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Concert Report I
If you took away five minutes after seven, then the concert held on October twenty-first by Hunter College Symphony began on time. First on the program was Josef Haydn??™s Symphony in D major, No, 104. It opens with a slow and sanguine introduction that seems to weaver into a minor and major mode, perhaps within the same key signature. One can also distinguished that the first theme is recurring a little later in a different key suggesting a different movement or section. Accordingly, as each theme is introduced, the full force of the orchestra can be heard which comprises mainly of string and woodwind family.
From the guide, this piece is divided into four movements with varying tempo starting with slow, moderate, and then increasing in speed as it progresses. As the second movement begins, a deliberate modulation of key changes suggests relative scales as from major to its related minor and then vice versa. In the third movement, the woodwind can be heard more prominently, preferable the bassoon and maybe flute. Again, this section follows a series of key modulation that sets up a perfect return to the main recurring theme.
The exuberant finale is set to a much quicker tempo than the previous three, and the bass section of the orchestra became more dominant in volume and clarity. As the sound from this last section gains momentum, it reverberates, creating a masterful and equally forceful climax. The sound is distinct in the way it deviates from its repetitious theme, thereby grabbing the attention of the listener. Following the pronounced sound of the woodwind section, the conductor slowly unleash the orchestra resulting in a gradual build- up that ultimately results in the full synchronization of all the instruments into a powerful harmony. As the piece continues, it disperses intermittently with the interplay of the various instruments. I must admit that it was during this part of the proceeding that I was tempted to leave my seat and to give my feet some extra work, but then civility won, and I remained seated throughout the concert.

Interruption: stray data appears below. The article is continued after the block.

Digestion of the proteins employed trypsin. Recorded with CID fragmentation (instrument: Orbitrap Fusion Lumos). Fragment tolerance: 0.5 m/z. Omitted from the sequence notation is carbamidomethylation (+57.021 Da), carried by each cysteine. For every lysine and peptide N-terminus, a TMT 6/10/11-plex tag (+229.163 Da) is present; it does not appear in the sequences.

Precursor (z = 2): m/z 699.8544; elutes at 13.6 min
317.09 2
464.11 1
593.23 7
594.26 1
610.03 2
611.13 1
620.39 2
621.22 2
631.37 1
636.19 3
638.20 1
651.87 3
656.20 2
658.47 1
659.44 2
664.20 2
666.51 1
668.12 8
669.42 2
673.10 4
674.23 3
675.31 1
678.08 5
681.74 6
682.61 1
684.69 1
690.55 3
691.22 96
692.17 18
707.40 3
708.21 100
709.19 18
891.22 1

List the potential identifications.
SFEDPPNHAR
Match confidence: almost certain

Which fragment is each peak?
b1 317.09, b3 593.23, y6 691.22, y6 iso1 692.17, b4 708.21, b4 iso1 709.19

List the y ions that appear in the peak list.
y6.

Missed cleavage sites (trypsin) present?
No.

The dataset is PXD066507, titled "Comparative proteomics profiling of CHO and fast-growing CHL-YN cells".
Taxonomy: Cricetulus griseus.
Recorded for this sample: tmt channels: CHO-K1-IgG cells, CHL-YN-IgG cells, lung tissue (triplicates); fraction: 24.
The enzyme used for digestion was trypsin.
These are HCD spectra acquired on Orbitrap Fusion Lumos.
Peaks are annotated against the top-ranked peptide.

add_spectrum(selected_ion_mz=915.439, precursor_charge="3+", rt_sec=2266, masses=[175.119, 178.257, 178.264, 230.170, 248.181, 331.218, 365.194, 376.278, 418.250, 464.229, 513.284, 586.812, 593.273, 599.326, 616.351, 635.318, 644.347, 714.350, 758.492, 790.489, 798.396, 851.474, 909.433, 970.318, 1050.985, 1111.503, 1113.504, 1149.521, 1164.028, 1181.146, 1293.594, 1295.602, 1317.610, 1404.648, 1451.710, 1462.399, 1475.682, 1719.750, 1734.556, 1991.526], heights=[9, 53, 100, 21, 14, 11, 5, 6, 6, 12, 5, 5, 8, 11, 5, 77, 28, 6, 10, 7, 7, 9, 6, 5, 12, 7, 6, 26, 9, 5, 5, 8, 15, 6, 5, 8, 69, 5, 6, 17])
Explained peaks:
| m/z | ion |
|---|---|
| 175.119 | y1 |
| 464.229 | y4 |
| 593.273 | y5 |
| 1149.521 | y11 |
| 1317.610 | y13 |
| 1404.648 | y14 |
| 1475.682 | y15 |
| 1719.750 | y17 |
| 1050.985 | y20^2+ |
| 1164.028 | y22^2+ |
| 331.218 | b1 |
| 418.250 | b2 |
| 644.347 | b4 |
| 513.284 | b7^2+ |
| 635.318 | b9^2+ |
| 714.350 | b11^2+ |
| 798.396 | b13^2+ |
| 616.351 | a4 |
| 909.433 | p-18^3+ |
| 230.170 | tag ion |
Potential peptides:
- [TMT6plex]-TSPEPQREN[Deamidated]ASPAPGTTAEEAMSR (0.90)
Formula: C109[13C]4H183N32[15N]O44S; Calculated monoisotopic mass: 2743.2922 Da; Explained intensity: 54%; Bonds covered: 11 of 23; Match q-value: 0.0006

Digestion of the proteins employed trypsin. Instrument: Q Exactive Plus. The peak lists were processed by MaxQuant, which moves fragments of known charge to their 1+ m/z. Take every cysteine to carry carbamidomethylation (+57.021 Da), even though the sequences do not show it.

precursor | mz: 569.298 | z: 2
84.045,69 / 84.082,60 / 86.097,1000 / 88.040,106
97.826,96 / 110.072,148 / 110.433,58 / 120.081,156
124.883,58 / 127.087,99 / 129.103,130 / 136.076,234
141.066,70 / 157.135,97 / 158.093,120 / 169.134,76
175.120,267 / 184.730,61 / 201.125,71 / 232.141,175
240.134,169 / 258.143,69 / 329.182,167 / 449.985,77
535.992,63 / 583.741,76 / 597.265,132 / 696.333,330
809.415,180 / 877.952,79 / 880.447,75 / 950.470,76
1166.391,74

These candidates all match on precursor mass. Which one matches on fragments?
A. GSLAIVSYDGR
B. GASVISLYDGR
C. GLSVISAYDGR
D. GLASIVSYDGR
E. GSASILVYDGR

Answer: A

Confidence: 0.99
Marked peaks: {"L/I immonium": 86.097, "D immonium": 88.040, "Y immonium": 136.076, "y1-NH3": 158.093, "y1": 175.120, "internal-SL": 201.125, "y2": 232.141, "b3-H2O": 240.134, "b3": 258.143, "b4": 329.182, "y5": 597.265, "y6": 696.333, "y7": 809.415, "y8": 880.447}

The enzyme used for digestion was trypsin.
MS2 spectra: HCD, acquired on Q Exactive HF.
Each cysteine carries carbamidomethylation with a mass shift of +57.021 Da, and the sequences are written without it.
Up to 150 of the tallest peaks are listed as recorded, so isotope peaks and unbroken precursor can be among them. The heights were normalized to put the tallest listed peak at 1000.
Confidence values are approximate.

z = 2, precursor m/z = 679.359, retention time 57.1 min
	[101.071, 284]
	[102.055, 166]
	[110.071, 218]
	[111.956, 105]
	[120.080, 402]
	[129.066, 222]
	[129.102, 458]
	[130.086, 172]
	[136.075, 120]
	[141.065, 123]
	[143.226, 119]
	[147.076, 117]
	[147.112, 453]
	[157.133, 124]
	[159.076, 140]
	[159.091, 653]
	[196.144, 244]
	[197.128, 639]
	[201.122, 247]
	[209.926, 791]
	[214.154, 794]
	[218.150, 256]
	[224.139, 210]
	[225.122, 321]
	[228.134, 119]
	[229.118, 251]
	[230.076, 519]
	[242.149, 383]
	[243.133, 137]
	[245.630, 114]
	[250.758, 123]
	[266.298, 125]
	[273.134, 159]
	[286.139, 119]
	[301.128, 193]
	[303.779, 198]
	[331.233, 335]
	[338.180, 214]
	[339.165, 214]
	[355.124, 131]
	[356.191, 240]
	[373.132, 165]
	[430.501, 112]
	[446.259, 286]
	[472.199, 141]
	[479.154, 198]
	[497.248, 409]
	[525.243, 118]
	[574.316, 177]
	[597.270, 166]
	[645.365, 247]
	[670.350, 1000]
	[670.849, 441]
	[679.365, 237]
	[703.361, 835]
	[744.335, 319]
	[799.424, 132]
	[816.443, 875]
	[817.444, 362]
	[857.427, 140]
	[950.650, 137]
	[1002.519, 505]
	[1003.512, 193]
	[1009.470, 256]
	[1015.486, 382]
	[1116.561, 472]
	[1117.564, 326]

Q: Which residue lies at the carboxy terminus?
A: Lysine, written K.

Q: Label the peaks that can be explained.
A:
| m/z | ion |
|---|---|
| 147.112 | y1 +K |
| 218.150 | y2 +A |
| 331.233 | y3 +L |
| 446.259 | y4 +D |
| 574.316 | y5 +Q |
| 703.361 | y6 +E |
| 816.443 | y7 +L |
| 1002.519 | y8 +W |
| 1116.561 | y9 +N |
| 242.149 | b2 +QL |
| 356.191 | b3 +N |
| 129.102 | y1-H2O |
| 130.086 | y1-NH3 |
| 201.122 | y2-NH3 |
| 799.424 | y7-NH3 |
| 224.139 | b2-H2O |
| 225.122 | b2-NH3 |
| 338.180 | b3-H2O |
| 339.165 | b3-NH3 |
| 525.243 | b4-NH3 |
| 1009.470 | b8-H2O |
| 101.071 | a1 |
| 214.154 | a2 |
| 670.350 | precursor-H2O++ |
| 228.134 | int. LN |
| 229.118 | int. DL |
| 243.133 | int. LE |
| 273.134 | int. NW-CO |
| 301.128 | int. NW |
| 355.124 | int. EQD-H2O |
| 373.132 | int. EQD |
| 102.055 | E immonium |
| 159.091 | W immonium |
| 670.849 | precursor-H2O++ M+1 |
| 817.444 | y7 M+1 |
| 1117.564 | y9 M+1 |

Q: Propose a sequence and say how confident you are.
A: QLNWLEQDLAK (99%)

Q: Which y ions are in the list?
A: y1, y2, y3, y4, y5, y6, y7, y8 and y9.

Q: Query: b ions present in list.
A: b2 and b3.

After a brief recess, the concert opens with Benjamin Britten??™s The Courtly Dances. According to the program guide, this piece called Gloriana, was commissioned to celebrate Queen Elizabeth II. Britten uses mainly simple triple meter to introduce two of the pieces that adds a nice and interesting contrast as against the regular simple quadruple and duple beats. Interestingly, another aspect he used in this composition is the percussion and brass instruments that create a march-like, motion effect to great advantage. Because the movement is uniformed, it does make it difficult for the listener to differentiate between the passages and the theme due to its signature and dancelike changes. Further, it was during this part of the concert that I was tempted to rise from my seat and to give my feet some extra work, however; civility won, and I remained seated towards the end of the preceeding.
Finnaly, the last part of the evening was George Handel??™s Music for the Fireworks. Again, from the guide, this piece set to compound time, which came to be known as a waltz. Handel, no doubt, the most prestigious of the three featured composers, integrate a unique technique of inter-relating different voices, masterful harmonic control and organization to create a distinct sound.